The first breakout session had four choices: F^3: Flexible Future Fleets, Power to the People, Public Private Partnerships (P3) Doesn’t Mean Free, and New Directions in Transportation Equity. I attended the Power to the People seminar which discussed three projects to improve public transit and Transit Oriented Development through public engagement and stakeholder outreach. The speakers were Lauren Day of the Indianapolis Public Transportation Corporation (IndyGo), David Wright of the Gary Public Transportation Corporation (GPTC), James Considine of engineering consultation firm T.Y. Lin, Steve Hands of the Chicago Transit Authority and Teresa Fourcher of the architecture and planning firm Solomon Cordwell Buenz.

A poster session at the conference. Photo: Jeff Zoline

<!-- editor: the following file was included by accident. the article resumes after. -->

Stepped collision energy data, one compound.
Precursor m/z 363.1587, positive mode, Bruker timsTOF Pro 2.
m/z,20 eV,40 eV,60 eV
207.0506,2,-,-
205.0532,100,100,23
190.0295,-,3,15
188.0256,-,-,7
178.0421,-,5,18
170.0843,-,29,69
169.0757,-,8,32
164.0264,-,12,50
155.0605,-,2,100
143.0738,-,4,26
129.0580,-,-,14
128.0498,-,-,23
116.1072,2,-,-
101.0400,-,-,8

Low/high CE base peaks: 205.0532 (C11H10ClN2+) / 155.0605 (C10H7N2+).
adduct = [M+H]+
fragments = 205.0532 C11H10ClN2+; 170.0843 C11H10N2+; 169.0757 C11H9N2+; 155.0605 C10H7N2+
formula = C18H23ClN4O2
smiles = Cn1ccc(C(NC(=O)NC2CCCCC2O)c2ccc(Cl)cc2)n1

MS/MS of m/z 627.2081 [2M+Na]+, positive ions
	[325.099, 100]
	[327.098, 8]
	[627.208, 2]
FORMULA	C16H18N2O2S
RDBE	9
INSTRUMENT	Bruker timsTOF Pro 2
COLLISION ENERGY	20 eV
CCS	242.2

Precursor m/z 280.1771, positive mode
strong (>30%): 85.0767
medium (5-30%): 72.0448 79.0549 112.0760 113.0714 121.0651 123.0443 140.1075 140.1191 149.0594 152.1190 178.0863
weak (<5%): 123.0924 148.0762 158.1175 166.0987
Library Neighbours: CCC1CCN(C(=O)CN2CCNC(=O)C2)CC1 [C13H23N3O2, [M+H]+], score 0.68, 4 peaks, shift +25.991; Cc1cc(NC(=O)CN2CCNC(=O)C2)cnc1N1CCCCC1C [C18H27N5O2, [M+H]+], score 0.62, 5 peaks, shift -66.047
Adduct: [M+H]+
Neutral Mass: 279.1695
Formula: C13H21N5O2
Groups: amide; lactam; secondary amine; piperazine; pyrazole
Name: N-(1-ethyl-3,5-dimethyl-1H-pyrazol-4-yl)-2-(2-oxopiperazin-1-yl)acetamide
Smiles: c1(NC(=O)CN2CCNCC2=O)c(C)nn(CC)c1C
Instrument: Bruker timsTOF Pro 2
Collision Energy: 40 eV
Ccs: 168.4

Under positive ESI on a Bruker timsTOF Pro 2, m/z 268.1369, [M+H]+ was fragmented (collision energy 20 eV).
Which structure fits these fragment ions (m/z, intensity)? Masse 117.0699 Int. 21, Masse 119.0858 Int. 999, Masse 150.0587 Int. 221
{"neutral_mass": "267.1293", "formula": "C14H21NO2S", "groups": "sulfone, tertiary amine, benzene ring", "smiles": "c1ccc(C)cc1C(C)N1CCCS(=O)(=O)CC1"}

A poster session at the conference. Photo: Jeff Zoline
A poster session at the conference. Photo: Jeff Zoline

Lauren Day gave a presentation called Mass Transit Means: The Advocacy Coalition + Public Agency Execution a Successful Referendum about passing a transit funding referendum in Marion County, Indiana by 60 percent of the vote to improve bus service in Indianapolis. David Wright and James Considine gave a joint presentation called Towards a More Complete Corridor: 'Livable Broadway' and the Multimodal Transit Plan. They discussed how to improve Northwest Indiana bus transit and development along Broadway (Indiana State Road 53) between the Gary Metro Center (South Shore Line) at 4th Street in Gary and US Highway 231 in Crown Point. Steve Hands and Teresa Fourcher gave a presentation called Transit Agencies and Community Planning - Case Study in Supporting TOD with the Chicago Transit Authority on TOD development along the north side of Chicago as part of the Red Purple Modernization Project to rebuild the stations between Lawrence & Bryn Mawr on the Red Line and to build a flyover track at Belmont to improve efficiency.